1580s (transitive and intransitive), not found in Middle English, probably from a Low German source such as Middle Dutch splitten, from Proto-Germanic *spleitanan (source also of Danish and Frisian splitte, Old Frisian splita, German spleißen "to split"), from PIE *(s)plei- "to split, splice" (see flint).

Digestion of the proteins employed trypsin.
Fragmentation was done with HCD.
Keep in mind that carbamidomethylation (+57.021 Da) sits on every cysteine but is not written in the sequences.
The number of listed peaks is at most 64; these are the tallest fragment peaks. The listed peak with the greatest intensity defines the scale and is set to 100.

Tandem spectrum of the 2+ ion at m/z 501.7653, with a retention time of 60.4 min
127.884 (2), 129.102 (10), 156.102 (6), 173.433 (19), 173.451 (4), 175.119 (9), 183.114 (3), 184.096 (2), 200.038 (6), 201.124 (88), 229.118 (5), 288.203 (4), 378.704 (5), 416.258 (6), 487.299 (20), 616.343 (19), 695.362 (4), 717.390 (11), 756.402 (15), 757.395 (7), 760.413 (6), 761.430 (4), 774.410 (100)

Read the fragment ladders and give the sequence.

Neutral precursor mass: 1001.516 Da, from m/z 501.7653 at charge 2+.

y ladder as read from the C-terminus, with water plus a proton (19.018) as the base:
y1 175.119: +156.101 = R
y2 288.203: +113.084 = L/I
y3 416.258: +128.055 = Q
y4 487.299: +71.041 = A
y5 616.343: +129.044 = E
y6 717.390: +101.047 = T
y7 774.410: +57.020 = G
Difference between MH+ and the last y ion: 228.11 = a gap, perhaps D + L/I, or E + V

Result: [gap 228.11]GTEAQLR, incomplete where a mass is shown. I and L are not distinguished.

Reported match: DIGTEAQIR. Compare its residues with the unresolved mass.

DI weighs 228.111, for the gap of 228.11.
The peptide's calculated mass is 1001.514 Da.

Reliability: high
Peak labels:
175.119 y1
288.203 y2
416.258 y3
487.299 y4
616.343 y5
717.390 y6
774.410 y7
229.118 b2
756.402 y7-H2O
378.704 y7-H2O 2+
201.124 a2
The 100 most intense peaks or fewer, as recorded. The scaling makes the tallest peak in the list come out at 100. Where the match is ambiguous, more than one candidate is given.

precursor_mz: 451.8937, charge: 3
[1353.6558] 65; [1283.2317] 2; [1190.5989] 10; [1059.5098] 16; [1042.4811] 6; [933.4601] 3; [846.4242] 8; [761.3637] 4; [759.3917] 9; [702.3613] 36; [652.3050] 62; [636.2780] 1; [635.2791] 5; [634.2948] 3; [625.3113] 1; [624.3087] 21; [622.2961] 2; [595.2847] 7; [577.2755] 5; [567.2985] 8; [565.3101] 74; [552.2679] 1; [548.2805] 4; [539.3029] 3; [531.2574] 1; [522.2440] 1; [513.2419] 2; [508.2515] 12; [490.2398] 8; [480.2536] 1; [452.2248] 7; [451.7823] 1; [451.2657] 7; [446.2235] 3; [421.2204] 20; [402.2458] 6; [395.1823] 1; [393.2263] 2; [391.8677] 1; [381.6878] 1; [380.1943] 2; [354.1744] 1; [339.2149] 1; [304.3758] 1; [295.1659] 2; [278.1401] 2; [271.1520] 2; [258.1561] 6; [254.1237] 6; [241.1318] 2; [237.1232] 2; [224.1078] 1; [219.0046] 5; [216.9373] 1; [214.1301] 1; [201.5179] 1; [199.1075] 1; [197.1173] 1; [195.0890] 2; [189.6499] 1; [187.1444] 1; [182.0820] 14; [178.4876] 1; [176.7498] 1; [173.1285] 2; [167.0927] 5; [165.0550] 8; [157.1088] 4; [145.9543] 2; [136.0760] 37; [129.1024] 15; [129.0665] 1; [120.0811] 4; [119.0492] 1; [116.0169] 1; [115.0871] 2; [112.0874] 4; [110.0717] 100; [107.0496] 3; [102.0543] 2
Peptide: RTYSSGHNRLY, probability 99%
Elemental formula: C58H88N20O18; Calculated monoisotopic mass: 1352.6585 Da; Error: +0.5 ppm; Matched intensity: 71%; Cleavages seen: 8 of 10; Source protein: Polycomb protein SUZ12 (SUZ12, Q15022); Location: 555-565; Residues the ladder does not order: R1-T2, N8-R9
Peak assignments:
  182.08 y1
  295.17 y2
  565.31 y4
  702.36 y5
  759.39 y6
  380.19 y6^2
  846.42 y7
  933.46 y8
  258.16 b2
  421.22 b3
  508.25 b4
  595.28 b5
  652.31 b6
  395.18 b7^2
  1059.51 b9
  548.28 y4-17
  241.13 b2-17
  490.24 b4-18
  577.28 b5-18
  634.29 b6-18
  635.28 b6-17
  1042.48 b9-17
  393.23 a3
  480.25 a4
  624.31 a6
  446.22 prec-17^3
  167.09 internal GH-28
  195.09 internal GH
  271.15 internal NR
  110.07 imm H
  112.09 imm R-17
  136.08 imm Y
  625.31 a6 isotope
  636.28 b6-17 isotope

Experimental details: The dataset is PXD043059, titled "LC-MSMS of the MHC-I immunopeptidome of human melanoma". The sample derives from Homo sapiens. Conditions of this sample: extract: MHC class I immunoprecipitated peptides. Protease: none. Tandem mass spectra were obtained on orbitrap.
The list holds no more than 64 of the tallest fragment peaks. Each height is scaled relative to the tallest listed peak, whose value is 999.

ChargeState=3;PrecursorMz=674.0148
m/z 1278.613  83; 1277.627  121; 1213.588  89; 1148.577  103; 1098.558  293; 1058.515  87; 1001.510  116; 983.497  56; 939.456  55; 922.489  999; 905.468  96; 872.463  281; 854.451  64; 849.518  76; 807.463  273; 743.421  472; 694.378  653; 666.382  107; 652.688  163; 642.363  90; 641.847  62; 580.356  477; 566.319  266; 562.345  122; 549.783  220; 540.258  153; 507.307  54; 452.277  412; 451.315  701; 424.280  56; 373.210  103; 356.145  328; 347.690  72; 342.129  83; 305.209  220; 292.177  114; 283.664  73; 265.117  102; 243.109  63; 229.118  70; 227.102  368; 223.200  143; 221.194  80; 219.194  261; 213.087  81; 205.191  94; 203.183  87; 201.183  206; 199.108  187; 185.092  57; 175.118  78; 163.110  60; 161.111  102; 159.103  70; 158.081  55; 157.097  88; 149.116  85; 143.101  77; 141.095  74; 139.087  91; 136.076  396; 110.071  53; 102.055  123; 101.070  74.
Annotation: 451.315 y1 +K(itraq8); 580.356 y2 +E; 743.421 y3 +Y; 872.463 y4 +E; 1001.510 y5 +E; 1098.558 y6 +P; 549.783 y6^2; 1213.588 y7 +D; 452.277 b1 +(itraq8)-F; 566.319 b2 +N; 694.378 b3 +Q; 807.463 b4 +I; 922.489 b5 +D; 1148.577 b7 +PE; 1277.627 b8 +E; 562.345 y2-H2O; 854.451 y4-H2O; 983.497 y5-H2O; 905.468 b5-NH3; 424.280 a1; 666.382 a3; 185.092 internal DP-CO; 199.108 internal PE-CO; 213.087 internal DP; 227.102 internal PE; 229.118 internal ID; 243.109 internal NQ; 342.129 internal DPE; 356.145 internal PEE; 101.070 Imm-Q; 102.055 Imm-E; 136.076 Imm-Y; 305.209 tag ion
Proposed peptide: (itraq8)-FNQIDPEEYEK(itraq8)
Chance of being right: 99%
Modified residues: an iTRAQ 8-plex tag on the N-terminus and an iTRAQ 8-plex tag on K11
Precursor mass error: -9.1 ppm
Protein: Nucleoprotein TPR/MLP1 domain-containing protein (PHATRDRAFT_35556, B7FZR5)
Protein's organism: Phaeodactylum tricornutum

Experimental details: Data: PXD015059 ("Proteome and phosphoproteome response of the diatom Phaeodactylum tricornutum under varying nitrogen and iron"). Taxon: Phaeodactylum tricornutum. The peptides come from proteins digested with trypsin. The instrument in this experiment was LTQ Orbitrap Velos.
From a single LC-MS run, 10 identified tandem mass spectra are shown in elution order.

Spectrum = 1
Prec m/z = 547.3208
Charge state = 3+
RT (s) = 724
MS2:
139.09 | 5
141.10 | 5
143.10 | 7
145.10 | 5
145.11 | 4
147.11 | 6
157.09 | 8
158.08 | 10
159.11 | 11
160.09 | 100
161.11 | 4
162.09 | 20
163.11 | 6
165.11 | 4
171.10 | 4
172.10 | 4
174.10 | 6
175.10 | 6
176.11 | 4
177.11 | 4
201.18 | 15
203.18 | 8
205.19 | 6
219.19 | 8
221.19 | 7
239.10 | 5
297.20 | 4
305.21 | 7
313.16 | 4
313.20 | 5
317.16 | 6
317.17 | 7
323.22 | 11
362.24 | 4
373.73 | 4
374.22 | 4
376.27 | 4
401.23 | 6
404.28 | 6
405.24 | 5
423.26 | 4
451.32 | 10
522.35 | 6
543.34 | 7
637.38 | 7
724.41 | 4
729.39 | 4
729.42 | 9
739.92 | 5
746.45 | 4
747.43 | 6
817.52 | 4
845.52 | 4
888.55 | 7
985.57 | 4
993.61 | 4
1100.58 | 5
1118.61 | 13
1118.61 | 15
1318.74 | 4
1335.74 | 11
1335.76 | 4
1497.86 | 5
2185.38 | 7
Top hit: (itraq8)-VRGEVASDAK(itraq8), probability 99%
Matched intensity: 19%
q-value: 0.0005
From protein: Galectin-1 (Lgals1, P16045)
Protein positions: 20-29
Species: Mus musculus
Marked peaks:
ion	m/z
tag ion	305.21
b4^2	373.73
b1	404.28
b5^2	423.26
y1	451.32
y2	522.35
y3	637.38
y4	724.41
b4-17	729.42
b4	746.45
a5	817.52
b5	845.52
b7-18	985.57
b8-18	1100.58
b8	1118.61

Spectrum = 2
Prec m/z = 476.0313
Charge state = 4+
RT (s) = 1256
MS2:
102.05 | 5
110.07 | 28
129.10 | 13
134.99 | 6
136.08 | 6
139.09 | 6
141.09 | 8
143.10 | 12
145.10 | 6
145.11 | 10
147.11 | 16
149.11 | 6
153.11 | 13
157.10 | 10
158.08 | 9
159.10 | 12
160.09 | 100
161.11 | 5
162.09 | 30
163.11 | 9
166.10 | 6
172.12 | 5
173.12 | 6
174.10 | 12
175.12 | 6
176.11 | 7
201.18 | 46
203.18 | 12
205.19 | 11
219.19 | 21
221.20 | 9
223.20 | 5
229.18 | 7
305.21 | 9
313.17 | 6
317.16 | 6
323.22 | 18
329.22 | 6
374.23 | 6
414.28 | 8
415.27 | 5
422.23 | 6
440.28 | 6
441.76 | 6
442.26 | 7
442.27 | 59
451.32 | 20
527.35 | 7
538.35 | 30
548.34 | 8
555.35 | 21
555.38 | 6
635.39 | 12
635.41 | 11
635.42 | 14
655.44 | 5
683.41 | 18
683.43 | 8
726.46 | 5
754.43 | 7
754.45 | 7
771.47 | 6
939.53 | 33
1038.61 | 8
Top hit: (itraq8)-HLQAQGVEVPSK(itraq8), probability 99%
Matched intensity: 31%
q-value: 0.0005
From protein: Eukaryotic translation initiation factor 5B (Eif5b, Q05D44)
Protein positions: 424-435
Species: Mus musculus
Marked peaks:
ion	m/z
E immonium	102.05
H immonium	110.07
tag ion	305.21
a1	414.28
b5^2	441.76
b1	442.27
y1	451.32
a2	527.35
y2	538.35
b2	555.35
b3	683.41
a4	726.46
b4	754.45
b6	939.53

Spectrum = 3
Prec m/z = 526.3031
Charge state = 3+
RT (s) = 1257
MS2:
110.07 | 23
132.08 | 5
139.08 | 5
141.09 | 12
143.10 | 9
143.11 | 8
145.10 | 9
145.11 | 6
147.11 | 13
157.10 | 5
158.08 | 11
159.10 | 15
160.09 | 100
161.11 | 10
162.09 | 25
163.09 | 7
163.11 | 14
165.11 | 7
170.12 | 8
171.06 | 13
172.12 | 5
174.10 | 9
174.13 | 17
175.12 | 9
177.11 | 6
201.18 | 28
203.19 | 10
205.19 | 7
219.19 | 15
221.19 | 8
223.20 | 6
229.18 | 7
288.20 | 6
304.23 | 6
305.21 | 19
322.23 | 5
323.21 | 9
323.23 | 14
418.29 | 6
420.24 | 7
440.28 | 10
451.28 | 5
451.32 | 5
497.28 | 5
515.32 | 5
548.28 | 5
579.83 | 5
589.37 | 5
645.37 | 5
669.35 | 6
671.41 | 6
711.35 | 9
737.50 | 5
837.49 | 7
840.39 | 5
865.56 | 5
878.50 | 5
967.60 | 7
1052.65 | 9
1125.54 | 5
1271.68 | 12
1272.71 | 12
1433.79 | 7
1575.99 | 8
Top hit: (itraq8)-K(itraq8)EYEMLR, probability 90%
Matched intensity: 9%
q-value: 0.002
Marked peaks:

U.S. slang meaning "leave, depart" first recorded 1954. Of couples, "to separate, to divorce" from 1942. To split the difference is suggested from 1715; to split (one's) ticket in the U.S. political sense is attested from 1842. To split hairs "make too-nice distinctions" is from 1670s (split a hair). Splitting image "exact likeness" is from 1880. To split the atom is from 1909.